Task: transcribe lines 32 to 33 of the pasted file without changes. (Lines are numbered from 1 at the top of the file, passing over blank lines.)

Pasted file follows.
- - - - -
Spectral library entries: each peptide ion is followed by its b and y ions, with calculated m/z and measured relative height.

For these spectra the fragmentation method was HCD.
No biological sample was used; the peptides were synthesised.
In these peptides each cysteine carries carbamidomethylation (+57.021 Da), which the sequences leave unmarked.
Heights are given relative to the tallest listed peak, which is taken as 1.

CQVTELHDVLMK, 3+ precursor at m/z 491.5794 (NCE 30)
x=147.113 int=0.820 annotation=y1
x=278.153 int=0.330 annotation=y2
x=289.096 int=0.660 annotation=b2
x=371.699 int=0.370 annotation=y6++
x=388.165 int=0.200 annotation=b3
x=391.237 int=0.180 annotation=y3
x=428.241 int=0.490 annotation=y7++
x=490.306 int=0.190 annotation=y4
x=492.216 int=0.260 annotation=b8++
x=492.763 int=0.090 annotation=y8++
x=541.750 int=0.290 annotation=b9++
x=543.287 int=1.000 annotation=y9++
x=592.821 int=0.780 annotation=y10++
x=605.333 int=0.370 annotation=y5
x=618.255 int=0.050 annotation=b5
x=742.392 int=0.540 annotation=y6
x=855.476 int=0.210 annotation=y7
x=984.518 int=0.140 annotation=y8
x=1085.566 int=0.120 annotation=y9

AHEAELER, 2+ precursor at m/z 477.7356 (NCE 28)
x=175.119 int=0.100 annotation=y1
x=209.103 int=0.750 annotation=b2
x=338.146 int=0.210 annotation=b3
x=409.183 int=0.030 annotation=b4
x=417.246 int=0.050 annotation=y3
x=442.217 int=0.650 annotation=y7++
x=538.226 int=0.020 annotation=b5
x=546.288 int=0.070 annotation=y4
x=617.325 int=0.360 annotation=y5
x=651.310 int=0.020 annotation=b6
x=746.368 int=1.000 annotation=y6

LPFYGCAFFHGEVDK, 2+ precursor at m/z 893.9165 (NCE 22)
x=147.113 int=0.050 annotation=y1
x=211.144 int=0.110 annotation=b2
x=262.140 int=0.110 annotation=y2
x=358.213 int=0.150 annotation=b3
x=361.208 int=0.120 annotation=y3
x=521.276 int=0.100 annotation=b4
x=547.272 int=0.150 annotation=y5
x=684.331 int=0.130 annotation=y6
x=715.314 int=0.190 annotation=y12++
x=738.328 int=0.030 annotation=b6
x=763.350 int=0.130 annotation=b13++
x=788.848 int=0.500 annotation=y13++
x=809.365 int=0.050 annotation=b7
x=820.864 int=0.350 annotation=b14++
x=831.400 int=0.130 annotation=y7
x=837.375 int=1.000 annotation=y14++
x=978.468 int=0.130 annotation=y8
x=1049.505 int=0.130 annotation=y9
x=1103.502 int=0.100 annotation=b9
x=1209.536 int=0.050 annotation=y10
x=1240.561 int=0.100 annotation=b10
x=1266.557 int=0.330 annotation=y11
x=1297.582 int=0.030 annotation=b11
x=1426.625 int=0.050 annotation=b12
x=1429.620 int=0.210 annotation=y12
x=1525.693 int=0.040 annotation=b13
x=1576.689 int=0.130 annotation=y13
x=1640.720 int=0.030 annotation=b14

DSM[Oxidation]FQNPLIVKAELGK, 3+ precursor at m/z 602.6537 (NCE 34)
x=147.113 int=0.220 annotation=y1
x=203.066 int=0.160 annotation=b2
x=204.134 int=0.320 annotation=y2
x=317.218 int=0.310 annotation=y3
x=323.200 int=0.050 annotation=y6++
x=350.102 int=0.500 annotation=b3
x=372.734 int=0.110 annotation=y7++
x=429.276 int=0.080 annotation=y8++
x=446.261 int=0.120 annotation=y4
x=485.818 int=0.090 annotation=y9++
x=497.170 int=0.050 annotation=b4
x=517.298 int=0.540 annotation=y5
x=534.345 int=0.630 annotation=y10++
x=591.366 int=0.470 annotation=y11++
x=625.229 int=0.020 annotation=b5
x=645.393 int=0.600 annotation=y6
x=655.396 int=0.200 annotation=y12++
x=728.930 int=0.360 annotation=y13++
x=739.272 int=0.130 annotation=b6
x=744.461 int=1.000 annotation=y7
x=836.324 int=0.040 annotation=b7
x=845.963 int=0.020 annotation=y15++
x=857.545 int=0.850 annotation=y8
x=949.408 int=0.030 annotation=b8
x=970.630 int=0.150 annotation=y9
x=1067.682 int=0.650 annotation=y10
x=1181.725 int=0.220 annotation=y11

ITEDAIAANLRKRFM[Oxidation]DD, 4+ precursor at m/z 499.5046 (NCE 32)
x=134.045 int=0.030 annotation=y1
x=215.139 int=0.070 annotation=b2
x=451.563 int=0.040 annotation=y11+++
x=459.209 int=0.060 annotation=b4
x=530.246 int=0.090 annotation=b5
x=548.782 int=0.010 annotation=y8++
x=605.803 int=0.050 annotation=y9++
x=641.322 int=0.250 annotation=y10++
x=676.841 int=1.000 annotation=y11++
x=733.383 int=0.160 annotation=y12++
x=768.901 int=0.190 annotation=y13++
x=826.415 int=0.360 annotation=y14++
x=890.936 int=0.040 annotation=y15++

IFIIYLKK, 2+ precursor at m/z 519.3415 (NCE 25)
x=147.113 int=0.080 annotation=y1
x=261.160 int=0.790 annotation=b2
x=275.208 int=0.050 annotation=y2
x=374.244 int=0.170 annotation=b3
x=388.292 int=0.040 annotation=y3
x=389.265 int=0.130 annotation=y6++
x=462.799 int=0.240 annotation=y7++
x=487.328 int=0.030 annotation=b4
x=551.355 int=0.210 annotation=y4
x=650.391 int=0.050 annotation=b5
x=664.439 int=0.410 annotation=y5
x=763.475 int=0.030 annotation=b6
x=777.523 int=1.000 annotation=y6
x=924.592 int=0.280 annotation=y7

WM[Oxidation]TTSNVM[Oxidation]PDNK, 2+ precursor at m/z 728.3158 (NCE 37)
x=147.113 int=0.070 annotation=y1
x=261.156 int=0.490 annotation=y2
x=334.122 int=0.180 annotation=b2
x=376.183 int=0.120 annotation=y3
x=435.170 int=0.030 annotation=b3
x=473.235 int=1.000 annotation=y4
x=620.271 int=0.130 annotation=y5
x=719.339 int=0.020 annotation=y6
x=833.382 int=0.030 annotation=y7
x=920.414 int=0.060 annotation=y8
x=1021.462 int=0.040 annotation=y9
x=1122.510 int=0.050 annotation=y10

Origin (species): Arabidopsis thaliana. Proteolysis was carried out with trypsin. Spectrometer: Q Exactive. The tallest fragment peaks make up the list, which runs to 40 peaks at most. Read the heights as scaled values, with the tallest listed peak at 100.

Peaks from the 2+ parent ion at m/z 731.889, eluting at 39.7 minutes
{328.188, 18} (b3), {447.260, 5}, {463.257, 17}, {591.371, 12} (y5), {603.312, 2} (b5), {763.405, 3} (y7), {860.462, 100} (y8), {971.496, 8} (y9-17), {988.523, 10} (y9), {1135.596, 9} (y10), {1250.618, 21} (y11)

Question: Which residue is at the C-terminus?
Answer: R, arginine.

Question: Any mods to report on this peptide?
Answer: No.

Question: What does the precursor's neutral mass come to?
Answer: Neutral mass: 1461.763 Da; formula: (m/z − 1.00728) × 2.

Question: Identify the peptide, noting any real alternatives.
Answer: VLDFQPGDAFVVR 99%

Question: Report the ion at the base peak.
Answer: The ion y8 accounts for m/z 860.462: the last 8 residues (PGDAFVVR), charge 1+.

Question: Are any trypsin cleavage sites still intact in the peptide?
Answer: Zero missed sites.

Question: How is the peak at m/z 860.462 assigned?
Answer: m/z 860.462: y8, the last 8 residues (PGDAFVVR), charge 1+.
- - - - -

x=442.217 int=0.650 annotation=y7++
x=538.226 int=0.020 annotation=b5